Zebras hungry for more silverware, says Morton
Even after a near-perfect season, PHC Zebras coach Scott Morton is not resting on his laurels.
The Zebras claimed four trophies in 2017-18, for the most successful haul in a single campaign since Devonshire Cougars won the Triple Crown of the league, FA Cup and Friendship Trophy in 2012-13, to move to 49 titles overall in the BFA league, two behind north Village.
“I leave all those stats to the statisticians,” Morton said on the weekend as his players and coaching staff gathered at PHC field for an official team photo to mark the club’s best season since 1989-90, when they also won four trophies.
They won the Triple Crown in 1970-71
The Martonmere Cup, which became the Dudley Eve Trophy in 2009, started in 1972 while the Charity Cup was not introduced until the 1984-85 season.
“It’s important for me to grow this team further, improve each individual player, because even the better players in the team still have a lot of improving to do, mainly because they are in the national programme,” Morton said of his plans for next season. “It is important to build on that and collectively as a team to become more dynamic. That’s critical because you can’t stay the same.
“An example of that was Chelsea, who convincingly won the Premier League last year but didn’t really change much this year. They had a target on their back and we know we’ll have a target on our back, so there is no way I’m going to allow the team to come out and look the same as they did this year.
“I have extremely high standards. I’ll give each player an assessment, tell them where they are and what they have, and more importantly the things they need to improve.
“In the off-season they get to think about that, and I give them some examples of players I see on TV. It’s important that they grow and from that the team becomes better. Then the rest will take care of itself.”
Morton ended his first season as coach by winning the 2017 FA Cup Final against North Village. This year the club looked like winning all five trophies, before losing to Robin Hood on penalty kicks in the FA Cup semi-final last month.
Morton is on the shortlist for Coach of the Year at Friday’s BFA Annual Awards Ceremony at the Bermuda Underwater Exploration Institute, starting at 7.30pm. In fact, it could be a good night for the new champions as Marco Warren is on the MVP shortlist; Quinnaceo Hunt in contention for Goalkeeper of the Year and Daren Usher for the Defensive Player and Young Player of the Year awards.
“Things work when you have something from the ground up, a solid foundation,” Morton said. “That is what has helped create this. For me, coming into a club of this magnitude with the success that they’ve had in the past, it is just much easier to build on.
“The commitment from these players is unwavering and all the pressure is on us, the coaching staff, finding a balance of what they naturally have and what we would like to see from them as players. It was never about when am I going to start winning any trophies.
“Winning is never guaranteed, so it was important that the pieces were put in place so that any time when things are not going well that you know where to go to help fix the problem. It is the process for me and you will hear me say that a lot.”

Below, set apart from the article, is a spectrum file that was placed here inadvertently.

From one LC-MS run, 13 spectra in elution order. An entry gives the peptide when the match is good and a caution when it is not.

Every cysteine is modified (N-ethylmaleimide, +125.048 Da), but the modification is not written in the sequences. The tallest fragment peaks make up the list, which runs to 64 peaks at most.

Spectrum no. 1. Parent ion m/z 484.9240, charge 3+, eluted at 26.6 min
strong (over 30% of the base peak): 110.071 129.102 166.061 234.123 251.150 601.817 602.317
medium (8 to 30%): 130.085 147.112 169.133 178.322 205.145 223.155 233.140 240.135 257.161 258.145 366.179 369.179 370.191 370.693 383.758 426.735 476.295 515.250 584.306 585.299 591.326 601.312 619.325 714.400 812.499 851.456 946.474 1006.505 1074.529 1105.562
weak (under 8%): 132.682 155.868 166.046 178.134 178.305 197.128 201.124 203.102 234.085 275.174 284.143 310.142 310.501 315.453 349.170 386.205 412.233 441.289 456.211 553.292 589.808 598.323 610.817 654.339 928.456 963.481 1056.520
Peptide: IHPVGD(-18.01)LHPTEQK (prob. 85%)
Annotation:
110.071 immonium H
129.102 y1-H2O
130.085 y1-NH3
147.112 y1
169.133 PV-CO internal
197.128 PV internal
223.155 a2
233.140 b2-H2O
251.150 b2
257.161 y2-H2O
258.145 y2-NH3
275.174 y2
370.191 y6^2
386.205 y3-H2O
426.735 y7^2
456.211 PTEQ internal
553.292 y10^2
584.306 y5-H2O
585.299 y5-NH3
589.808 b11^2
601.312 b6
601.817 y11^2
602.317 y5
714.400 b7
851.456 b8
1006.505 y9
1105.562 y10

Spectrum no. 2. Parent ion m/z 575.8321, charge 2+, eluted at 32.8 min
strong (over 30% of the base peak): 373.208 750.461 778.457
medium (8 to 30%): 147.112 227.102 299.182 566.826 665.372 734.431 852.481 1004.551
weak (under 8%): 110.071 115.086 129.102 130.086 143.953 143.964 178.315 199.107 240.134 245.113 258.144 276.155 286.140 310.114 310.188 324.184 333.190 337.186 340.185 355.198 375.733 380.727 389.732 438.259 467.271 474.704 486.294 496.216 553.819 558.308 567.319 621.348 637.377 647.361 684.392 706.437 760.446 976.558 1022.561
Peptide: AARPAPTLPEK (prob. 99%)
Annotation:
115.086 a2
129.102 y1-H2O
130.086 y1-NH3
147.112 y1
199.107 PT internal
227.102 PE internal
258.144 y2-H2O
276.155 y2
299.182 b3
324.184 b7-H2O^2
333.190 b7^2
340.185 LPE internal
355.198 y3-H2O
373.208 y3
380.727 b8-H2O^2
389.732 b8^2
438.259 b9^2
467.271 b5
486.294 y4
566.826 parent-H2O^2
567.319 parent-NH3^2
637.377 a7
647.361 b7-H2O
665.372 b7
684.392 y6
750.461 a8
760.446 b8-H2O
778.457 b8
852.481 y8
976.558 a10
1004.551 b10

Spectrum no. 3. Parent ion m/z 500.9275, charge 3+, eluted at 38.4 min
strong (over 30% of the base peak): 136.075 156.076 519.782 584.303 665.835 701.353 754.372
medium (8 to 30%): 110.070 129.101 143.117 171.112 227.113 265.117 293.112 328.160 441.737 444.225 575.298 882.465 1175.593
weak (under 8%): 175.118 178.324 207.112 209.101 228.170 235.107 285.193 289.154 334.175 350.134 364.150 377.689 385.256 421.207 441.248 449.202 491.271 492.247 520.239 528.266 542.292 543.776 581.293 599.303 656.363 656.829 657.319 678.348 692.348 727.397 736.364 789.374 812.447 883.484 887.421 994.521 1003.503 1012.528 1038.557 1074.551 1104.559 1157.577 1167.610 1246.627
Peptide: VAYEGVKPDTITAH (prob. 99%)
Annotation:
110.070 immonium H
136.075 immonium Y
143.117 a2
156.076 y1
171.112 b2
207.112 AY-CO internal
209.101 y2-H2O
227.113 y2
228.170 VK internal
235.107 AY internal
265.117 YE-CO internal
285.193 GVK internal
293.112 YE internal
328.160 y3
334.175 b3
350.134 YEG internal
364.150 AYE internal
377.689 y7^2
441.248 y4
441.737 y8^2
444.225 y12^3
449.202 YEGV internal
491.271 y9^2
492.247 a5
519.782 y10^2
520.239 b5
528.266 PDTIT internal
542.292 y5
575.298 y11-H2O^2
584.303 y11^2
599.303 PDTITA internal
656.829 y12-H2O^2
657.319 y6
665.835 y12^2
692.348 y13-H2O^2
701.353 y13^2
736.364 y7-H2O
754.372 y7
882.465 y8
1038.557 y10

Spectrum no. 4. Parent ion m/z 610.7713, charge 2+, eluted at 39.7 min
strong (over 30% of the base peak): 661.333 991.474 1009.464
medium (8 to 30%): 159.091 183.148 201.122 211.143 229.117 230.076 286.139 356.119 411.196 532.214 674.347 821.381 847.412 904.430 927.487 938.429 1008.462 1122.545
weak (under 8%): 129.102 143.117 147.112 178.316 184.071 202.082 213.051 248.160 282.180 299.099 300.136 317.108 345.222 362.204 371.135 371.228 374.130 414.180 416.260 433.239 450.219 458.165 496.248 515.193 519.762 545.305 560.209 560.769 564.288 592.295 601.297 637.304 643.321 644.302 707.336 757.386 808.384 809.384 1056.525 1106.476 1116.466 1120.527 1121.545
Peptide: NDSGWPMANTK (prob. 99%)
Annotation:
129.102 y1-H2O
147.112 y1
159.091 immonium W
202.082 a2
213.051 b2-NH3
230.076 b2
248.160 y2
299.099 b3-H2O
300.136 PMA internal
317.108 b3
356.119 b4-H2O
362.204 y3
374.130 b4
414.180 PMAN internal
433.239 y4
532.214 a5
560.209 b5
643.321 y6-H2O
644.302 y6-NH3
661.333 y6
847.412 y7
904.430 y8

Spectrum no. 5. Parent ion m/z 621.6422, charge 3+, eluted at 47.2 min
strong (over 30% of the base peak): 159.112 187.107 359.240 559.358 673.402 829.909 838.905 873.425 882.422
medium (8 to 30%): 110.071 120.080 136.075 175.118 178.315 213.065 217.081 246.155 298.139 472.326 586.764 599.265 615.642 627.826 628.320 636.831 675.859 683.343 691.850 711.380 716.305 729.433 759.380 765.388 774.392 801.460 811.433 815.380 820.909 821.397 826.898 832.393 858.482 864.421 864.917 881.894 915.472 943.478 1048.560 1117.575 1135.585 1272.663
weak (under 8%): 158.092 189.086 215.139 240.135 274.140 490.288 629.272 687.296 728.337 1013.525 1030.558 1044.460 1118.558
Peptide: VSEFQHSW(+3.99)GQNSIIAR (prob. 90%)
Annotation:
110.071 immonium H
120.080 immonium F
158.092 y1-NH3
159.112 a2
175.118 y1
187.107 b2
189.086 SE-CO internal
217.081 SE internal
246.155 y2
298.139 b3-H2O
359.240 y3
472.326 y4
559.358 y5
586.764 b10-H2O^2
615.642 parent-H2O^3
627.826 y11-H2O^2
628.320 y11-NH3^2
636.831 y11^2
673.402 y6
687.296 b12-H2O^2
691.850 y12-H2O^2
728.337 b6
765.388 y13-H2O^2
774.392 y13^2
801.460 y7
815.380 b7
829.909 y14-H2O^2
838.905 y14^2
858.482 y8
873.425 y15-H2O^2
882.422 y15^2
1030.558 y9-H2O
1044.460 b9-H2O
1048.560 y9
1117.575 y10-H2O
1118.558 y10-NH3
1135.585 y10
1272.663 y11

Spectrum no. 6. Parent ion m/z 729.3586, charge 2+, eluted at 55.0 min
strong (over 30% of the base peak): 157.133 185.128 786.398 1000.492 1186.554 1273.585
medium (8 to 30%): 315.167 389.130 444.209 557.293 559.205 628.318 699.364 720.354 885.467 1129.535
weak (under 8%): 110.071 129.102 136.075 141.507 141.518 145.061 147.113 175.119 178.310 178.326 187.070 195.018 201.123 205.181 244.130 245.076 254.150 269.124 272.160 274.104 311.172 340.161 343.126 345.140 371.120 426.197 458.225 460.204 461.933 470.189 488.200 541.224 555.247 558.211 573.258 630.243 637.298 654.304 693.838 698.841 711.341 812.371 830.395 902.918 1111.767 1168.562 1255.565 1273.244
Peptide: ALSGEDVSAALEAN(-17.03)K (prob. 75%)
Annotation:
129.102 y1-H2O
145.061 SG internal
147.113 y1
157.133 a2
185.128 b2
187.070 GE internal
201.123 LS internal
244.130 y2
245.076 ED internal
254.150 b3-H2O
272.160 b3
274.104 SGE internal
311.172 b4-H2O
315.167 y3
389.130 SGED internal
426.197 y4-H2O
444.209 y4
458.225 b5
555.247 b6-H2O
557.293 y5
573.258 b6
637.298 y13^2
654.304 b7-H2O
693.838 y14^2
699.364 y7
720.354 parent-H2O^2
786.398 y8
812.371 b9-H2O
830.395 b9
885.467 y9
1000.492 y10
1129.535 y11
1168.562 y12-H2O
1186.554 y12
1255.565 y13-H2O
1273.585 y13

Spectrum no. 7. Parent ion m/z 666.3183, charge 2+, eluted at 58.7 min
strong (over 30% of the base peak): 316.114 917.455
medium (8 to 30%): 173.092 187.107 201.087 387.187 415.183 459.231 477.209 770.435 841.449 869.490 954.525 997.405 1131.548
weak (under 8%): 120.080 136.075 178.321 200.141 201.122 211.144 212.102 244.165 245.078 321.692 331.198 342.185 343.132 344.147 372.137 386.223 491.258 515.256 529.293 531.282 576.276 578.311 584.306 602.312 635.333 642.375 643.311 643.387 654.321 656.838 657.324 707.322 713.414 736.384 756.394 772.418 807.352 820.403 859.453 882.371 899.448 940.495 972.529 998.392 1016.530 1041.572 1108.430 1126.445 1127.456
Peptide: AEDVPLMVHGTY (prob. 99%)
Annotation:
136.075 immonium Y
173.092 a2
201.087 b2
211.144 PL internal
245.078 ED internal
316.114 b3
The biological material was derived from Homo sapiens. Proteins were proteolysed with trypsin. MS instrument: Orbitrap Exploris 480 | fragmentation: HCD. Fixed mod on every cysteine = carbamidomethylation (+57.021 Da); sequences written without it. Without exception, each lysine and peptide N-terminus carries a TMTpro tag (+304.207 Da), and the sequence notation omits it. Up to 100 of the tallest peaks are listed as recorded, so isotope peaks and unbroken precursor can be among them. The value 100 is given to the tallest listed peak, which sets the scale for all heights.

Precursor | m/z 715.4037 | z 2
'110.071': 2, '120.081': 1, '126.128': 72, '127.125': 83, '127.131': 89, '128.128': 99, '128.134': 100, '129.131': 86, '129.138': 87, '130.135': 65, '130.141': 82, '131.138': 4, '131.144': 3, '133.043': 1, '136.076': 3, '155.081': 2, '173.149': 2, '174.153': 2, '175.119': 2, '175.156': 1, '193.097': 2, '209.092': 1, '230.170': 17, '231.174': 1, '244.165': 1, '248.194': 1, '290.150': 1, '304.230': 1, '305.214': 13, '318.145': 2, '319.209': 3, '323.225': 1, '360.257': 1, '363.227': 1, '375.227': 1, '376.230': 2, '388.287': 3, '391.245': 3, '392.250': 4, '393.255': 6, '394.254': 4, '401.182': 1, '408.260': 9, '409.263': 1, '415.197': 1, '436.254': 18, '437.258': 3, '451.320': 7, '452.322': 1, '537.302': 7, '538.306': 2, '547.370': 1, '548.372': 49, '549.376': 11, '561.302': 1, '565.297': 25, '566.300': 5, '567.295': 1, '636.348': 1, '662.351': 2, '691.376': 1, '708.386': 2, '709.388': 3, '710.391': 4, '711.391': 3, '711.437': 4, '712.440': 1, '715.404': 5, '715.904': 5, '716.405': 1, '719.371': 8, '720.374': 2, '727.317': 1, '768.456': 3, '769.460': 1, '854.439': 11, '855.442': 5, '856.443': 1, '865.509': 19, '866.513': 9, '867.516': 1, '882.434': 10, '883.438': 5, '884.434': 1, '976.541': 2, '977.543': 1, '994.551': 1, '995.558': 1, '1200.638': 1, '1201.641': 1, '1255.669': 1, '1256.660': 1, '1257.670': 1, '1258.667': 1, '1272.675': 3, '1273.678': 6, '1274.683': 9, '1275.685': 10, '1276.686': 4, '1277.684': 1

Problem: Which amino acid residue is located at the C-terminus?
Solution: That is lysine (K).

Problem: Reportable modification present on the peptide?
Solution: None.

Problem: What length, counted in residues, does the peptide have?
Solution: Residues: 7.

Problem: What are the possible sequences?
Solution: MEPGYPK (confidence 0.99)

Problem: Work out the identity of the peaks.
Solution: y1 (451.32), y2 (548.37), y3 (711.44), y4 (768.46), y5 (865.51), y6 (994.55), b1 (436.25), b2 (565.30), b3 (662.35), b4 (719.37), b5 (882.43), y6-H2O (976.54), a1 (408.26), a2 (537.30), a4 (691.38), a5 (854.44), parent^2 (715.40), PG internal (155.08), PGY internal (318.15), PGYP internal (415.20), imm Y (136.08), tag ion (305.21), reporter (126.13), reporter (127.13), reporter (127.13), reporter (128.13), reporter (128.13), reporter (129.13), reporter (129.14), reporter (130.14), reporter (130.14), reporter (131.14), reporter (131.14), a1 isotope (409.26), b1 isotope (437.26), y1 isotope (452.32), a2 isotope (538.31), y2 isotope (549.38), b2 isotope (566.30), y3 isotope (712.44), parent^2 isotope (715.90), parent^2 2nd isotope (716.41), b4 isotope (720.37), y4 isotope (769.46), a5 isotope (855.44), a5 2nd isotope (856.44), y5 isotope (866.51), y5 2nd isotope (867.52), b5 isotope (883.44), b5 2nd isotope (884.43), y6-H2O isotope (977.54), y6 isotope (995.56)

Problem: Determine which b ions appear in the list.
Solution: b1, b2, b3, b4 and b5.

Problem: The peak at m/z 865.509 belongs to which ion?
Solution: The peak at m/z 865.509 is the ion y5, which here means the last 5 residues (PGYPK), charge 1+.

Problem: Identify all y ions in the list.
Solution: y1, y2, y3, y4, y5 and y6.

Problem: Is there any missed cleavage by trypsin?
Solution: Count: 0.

Morton also shared the accolades with his coaching staff, including assistant coach Robert Bean who gave invaluable support.
“They were so critical, Robert Bean, Kenny Mills, Cal Waldron, the physios Daniel Morgan and Fiona Braidwood,” he said. “I couldn’t have done it without them, more so Robert, who is so committed, so humble, gives me a lot of ideas. I make sure I bounce things off him to get his input. Without him it wouldn’t have been possible.”
Things didn’t change with a change at the top either, when Michael Trott replaced Jonathan Ball as president of the club.
“I didn’t feel any effects from that, it just goes to show the strength of the club, to not allow those things to get in the way of what we’re doing here as a team,” Morton said. “They gave me all the freedom to come in with my ideas. There were never any demands from them, other than they wanted to continue with their history as a winning club. For me it fit perfectly with their vision and what I bring to the table.
“Outside of that, you can’t win without good players, no matter how good a coach you are, because there are some things that coaches cannot coach. A lot of the things these players bring to the table they naturally have or was developed through the programme. It just makes my job a lot easier.”
He added: “I’m very demanding, they know that, and it was about finding a balance of their true potential and with what I bring to the table, to make it a more harmonious unit.”
Defender Mikey Lambe is planning to retire and Morton has not ruled out bringing a player or two into the fold, provided they are the right type of player.
“I know what the team as a whole needs to improve and if that’s outside players then so be it,” he stated. “The club is very selective who comes in and it has to be the right player for the club. They have to embrace the culture of the club.
“With the youth players coming up in the under-17s, there are a few of them I’ve already had a look at this season. They train before us so I get to see them train.
“They play in our PDL team and I’ve had a good look at them so I know what’s coming through.”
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